The culmination of the Days of Awe is the Yom Kippur, or the Day of Atonement. It falls on the tenth day of the month of Tishrei, and it is the most sacred day in the Jewish calendar – no wonder it is also called “Sabbath Sabbathon” or “Saturday Sabbath.” During 10 preceding the Yom Kippur days, Jews are praying for forgiveness and repenting of their sins. They are begging the Lord for the good fate for the coming year. Yom Kippur is the day of atonement of the soul, the time when a person comprehends all actions of the past year and wholeheartedly regrets the wrong deeds.
“This shall be a permanent statute for you: in the seventh month, on the tenth day of the month, you shall humble your souls and not do any work, whether the native, or the alien who sojourns among you; for it is on this day that atonement shall be made for you to cleanse you; you will be clean from all your sins before the Lord.” (Leviticus 16, 29-31).
“Humble your souls” should be understood as a commandment to abstain from food and drink, to fast on the Day of Atonement.
Yom Kippur Eve is a semi holiday accompanied by mixed feelings of joy and sorrow.
It is customary to make generous alms on the Yom Kippur. The money intended for the rite called “Kapparot” (“redemption”) is being donated to the charity.
During this period, we ask forgiveness from all those who have been wronged by us or whom we have harmed, intentionally or unintentionally; this day reconciles warring parties.
The last meal before Yom Kippur is festive and rich. After that meal, father of the family, or both parents, bless the children.
In the memory of the departed, a memorial candle is lit. It should burn for twenty-four hours.
In the synagogues, men are wearing the “Kittel” (a long white robe) and the Tallith as symbols of purity. Women are also dressed in white.
Yom Kippur Service
The prayer “Kol Nidrei” (“All Vows”) is read immediately before the evening service of Yom Kippur. In this prayer we turn to God asking to forgive us for all unfulfilled vows, and especially for those that have been given in a state of passion. Kol Nidrei concerns only the vows that prayer gives to himself, it doesn’t exempt from the vows that were given to another person, or community, or to a court of justice.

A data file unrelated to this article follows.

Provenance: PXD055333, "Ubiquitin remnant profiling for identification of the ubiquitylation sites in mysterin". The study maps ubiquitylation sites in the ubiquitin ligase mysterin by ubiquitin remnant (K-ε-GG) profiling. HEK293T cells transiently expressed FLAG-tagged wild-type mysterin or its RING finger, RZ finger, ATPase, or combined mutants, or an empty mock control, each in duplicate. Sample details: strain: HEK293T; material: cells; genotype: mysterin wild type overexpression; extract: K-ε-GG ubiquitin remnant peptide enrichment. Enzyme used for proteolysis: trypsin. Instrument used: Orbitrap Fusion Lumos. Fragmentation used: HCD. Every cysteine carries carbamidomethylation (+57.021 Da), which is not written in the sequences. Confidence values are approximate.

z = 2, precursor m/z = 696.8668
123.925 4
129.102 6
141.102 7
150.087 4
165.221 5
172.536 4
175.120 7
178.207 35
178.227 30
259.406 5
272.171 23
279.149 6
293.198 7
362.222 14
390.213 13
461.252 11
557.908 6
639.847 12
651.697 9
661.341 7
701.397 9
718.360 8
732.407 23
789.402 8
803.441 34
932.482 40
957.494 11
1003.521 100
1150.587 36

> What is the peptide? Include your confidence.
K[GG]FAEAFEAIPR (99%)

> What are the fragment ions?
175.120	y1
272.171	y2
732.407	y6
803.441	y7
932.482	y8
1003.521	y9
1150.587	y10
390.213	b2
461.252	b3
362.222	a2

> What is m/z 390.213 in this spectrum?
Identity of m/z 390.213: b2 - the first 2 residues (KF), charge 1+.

Prayers of repentance
Praying for forgiveness for sins are the main part of the liturgy of Yom Kippur.
“Viduy” (“Confession”) is read during all services on that day, and there is a list of possible sins (in alphabetical order) that do not necessarily have been committed by a prayer, because this confession is offered on behalf of all the people of Israel.
“Yizkor”(“May He remember”)
“Yizkor” is the memorial prayer. It is read for all the deceased relatives. In this prayer we ask G-d to remember the souls of our departed close ones.
“Neila” (“closing of the gates of divine mercy”) is the final service of the day. The Ark remains open throughout whole service. This prayer follows by the last blow of the Shofar – one long blast.
Yom Kippur in Israel
In Israel, Yom Kippur obtains a very special spiritual power, especially in Jerusalem, where not a single car is seen throughout the time of fasting. Even non-religious Israelites observe the sanctity of this day.
By a nightfall, after long hours of fasting and praying, Jewish people rush to the synagogues. Many of them come to pray to the holiest place in Jerusalem – to the Wailing Wall. Powerful voice of the Shofar fills up our hearts and brings to mind the words of the Prophet Isaiah: “And in that day a great trumpet will sound. Those who were perishing in Assyria and those who were exiled in Egypt will come and worship the LORD on the holy mountain in Jerusalem”.